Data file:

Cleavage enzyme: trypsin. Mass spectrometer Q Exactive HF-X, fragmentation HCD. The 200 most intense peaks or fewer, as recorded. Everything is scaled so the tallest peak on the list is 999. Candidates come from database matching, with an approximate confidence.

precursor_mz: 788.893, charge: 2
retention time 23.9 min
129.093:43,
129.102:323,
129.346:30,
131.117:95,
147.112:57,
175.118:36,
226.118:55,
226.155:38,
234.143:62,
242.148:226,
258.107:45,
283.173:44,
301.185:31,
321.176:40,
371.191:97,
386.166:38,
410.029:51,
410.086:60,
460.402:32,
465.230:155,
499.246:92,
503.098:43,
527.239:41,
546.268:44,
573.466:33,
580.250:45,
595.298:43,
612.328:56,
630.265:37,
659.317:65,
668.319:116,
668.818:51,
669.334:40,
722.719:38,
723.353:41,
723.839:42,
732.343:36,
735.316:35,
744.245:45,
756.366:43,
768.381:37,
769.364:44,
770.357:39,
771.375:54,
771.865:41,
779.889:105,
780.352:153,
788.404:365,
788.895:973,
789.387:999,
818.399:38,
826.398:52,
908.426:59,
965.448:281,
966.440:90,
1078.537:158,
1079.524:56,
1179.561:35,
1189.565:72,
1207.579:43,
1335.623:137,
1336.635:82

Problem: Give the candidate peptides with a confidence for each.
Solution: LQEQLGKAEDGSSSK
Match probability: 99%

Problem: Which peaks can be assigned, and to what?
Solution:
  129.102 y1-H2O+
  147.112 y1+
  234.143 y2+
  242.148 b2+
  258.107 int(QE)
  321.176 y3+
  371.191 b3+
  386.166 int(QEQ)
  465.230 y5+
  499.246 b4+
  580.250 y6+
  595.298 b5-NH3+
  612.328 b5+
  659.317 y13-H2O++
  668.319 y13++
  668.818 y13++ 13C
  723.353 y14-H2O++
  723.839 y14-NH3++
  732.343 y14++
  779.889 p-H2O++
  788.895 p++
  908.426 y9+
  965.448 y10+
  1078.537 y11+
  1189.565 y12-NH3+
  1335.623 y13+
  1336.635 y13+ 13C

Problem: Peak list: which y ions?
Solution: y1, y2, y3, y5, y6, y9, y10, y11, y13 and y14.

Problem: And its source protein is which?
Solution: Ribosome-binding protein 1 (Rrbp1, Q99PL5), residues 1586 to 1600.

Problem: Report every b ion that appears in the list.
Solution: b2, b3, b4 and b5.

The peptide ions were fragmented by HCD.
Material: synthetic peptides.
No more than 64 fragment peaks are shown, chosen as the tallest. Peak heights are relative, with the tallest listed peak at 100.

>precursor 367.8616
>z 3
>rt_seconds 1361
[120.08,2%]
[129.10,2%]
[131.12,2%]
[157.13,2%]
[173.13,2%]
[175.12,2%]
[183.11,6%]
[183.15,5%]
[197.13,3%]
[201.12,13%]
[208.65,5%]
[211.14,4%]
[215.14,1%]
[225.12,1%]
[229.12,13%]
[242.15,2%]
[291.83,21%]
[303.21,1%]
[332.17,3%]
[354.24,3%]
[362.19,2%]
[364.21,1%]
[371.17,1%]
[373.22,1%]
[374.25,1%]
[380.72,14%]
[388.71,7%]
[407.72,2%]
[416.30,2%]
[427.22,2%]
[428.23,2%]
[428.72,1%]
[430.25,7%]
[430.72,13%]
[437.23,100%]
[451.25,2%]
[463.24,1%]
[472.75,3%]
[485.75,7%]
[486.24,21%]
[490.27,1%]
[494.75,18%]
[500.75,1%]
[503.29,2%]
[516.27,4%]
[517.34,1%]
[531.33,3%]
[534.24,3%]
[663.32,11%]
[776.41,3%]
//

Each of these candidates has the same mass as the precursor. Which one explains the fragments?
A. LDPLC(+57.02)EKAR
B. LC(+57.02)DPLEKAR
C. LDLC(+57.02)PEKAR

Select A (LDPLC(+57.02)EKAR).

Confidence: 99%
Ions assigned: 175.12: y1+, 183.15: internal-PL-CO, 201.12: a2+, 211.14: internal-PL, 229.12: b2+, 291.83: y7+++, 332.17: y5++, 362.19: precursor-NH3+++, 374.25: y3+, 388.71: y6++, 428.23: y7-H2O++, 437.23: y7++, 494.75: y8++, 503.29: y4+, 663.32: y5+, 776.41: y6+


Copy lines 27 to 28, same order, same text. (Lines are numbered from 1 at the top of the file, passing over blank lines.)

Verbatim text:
546.268:44,
573.466:33,